There had been an England wife, a woman in Newark, a Baltimore wife and, eventually, a Washington wife with whom a knot was tied, if memory serves, in Mombasa. Although the family business continued for a time, there was an inevitable break, sides were chosen, and our friendship ended. I was surprised to get a call in early 2013 inviting me to a memorial service for John at a saloon in New York. The man I heard described was unrecognizable to me: an environmentalist, a mentor to an English grandson, a fellow of honor and purpose. I could only laugh. My friend had reinvented himself again, and found takers.
As I said at the outset, John was a scoundrel. How much damage he did, I’m not sure. Possibly, to some people, a lot.
[I should add to this that I made ready use of John in fiction. Sometimes a few of his traits lay behind a benign and helpful character. Another time, in a Wall Street short story, "Bears in Mind," a Rees-ish Darwin Sneed resembles a country parson who might be diddling an altar boy. The most straightforward portrait appears in "Marley's Relic," written after I attended a memorial service for John.]
April 30 2017
There are a few credible sources on the Internet regarding John Rees. None of the accounts is flattering. An FBI archive that was declassified in 2008 is almost indecipherable because of garbles and redactions. I’ve provided a cleaned-up version of excerpts below.
Excerpts from the FBI files:
“Enclosed for Bureau and Chicago are two copies, and for each other office designated, one copy of a monograph entitled ‘The NGI Report on SDS [garbled] 1968’ dated July 19, 1968, and researched by [redacted but clearly John Rees]. This item was delivered to the Reception Desk of the Newark Office for SA [Special Agent] AUSTIN G. OSBORN on 7/29/68, by a representative of [redacted]. As the Bureau is aware and for information of other offices receiving the enclosure, [redacted] of National Goals, Inc., (NGI), . . . has been the subject of considerable unfavorable publicity in the past, including his involvement, in early 1964, in the estate of GRACE METALIOUS, the deceased author of the novel, ‘Peyton Place’. More recently in June, 1968, a plan he proposed brought fire from varied sources when he proposed utilization of Government funds to make militant leaders of white and Negro organizations paid directors of a 300-man community peace patrol in Newark, NJ. It was opinion of agents whom he has contacted that [redacted] appears to be a ‘name dropper’ and one who would exaggerate to make a point. Accordingly, the Bureau has instructed that NK [presumably the Newark FBI office] . . . should not initiate any future contacts with him. . . .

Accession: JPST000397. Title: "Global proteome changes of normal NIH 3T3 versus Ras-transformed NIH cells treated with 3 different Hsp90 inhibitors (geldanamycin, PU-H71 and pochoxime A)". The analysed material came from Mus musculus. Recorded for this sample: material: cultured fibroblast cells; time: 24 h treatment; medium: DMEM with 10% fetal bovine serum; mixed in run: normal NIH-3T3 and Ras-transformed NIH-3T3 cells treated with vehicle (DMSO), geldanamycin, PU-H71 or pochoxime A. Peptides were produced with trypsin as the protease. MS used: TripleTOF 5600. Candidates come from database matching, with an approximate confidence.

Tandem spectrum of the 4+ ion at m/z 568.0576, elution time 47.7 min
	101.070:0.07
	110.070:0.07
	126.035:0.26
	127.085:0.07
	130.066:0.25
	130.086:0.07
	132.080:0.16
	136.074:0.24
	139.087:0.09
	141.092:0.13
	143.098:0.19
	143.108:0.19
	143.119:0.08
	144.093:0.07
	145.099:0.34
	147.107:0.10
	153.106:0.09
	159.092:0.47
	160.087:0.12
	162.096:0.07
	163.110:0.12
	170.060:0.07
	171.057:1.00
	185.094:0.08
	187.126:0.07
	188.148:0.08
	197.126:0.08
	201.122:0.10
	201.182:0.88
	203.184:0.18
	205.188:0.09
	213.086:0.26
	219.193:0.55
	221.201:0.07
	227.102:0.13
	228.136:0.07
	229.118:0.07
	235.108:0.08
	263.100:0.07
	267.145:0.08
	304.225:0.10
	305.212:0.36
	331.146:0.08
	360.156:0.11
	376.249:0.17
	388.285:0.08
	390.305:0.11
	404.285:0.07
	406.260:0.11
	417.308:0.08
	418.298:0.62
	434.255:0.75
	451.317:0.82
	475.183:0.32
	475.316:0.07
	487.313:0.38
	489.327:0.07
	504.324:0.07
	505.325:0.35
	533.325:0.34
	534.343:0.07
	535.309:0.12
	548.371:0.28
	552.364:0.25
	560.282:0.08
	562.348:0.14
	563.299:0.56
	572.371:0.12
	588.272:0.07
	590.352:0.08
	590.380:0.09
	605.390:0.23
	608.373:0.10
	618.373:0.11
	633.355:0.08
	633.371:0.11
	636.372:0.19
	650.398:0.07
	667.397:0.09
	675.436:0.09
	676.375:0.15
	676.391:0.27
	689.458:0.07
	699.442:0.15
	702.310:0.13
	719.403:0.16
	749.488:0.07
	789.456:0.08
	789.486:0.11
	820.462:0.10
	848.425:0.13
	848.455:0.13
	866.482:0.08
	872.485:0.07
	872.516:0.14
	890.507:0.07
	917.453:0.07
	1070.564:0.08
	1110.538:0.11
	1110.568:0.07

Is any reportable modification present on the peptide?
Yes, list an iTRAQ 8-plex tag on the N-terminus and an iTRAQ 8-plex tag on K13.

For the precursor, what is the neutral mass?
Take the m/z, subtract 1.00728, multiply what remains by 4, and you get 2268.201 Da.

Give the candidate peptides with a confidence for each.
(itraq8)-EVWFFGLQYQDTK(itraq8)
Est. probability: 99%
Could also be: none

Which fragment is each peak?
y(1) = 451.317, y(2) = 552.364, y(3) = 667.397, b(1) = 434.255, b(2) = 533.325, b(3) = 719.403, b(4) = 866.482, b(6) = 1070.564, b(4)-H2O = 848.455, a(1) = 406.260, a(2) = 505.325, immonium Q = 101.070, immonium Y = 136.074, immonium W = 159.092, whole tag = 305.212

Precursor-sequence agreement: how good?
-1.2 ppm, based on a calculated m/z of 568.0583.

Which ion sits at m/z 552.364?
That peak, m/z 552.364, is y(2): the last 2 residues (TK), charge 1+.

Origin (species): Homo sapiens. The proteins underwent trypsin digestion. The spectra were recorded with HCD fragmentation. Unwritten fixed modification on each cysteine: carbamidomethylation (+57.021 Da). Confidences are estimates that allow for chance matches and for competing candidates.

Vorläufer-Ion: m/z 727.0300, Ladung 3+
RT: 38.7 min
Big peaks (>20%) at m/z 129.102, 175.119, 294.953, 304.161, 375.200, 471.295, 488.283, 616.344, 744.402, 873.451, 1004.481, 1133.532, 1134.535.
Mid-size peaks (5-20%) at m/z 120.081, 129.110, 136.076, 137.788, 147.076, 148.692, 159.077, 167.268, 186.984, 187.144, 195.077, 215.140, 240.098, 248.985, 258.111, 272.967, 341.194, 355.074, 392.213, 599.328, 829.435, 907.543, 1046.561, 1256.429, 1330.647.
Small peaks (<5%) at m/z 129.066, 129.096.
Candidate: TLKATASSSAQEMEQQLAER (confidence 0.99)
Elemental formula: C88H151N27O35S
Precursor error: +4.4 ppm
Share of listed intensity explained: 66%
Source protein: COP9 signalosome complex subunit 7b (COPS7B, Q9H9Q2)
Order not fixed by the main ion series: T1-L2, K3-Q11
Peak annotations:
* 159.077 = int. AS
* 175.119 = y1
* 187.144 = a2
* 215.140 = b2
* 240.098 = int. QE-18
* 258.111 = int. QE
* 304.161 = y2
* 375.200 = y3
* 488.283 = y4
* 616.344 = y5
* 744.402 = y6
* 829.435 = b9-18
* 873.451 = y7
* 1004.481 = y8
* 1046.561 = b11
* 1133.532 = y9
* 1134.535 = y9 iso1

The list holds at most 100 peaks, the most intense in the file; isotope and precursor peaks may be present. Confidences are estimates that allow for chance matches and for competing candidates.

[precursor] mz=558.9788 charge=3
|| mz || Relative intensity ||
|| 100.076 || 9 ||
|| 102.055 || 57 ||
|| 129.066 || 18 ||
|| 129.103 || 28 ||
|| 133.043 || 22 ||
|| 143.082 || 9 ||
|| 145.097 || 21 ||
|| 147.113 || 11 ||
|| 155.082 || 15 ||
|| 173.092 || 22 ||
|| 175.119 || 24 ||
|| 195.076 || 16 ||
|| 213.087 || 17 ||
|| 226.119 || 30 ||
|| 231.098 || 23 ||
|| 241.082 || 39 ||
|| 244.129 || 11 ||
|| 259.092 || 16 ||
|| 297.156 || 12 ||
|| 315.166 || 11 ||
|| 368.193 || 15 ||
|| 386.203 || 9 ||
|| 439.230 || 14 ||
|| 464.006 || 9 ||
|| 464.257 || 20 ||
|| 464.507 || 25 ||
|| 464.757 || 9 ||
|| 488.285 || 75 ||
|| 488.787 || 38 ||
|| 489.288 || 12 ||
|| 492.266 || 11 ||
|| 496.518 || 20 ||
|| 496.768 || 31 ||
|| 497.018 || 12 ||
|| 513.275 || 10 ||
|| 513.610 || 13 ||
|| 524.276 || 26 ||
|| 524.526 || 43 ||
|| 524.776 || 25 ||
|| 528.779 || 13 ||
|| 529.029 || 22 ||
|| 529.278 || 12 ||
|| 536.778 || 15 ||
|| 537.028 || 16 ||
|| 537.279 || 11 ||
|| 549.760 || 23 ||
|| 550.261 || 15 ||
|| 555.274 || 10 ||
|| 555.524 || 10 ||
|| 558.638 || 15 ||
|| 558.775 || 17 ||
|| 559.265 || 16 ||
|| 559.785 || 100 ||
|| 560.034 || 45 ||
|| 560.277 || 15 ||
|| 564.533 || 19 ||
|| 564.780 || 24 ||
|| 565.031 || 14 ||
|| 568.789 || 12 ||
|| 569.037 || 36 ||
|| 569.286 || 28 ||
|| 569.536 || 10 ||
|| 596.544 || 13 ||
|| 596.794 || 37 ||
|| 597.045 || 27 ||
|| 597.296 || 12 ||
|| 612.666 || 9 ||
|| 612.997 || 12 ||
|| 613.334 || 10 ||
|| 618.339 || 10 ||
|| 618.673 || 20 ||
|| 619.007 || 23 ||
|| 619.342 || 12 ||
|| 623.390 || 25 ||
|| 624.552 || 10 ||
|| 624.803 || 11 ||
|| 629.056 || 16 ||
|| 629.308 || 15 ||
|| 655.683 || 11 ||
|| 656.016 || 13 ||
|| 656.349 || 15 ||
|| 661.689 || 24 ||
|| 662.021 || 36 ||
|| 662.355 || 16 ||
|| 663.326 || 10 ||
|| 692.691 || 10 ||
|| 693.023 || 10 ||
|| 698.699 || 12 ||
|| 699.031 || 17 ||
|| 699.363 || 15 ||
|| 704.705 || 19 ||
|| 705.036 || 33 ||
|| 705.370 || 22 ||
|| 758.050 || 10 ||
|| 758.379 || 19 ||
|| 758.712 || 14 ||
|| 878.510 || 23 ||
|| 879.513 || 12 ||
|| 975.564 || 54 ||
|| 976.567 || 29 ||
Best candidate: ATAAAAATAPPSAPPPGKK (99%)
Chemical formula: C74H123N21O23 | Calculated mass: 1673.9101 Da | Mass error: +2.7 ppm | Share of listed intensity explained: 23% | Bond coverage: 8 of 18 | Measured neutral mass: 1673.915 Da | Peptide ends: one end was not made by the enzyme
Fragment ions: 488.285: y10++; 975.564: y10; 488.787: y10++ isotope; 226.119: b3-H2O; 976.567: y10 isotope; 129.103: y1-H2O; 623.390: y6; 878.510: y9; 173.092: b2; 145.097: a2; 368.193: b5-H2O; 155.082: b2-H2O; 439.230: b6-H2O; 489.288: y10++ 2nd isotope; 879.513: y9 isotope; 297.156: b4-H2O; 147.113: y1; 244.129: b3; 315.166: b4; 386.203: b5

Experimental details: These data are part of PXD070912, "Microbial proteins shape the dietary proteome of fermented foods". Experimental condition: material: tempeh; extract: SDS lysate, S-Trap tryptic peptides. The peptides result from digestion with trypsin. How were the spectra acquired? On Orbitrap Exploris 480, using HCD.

“On April 16, 1965 Detective Joseph Trainor of the New Jersey State Police personally requested information concerning the SUBJECT of this file. The file was obtained and the contents thereof were relayed to Trainor. Trainer indicated that the State Police was conducting an investigation of the SUBJECT and of the organization which he presently heads. This organization is known as National Goals Inc. and has its headquarters in the Hallmark Apartments in Newark. Trainor stated that the organization concerns itself with anti-riot training of police departments and some government agencies . . . on a contract basis. He said that certain individuals who are connected with Rees have criminal records and leave much to be desired in terms of being 'desirable businessmen.’ Trainor stated that Rees is very close to the Commissioner of Police, Dominick Spina, and to Mayor Addonizio of Newark and does, in fact, have free access to their office, sits in on their council meetings and can obtain information which many other people in official capacities cannot get. In addition to the interest of State Police the local office of the [missing] [ha]s an interest in the SUBJECT; his activities and his organisation plus the fact that they are curious about the entree into City Hall and city activities. Both agencies are concerned with Rees because of his accomplices and because they are not sure of the true aims and purpose of his organization. Col. David Kelly, Director New Jersey State Police Department, is himself vitally interested. In the course of conversation Trainor mentioned the name HERB ROMERSTEIN whom the writer has known for years. Romerstein is a former member of the Communist Party and was an informant for the New York District of this Service and the New York State Police for many years.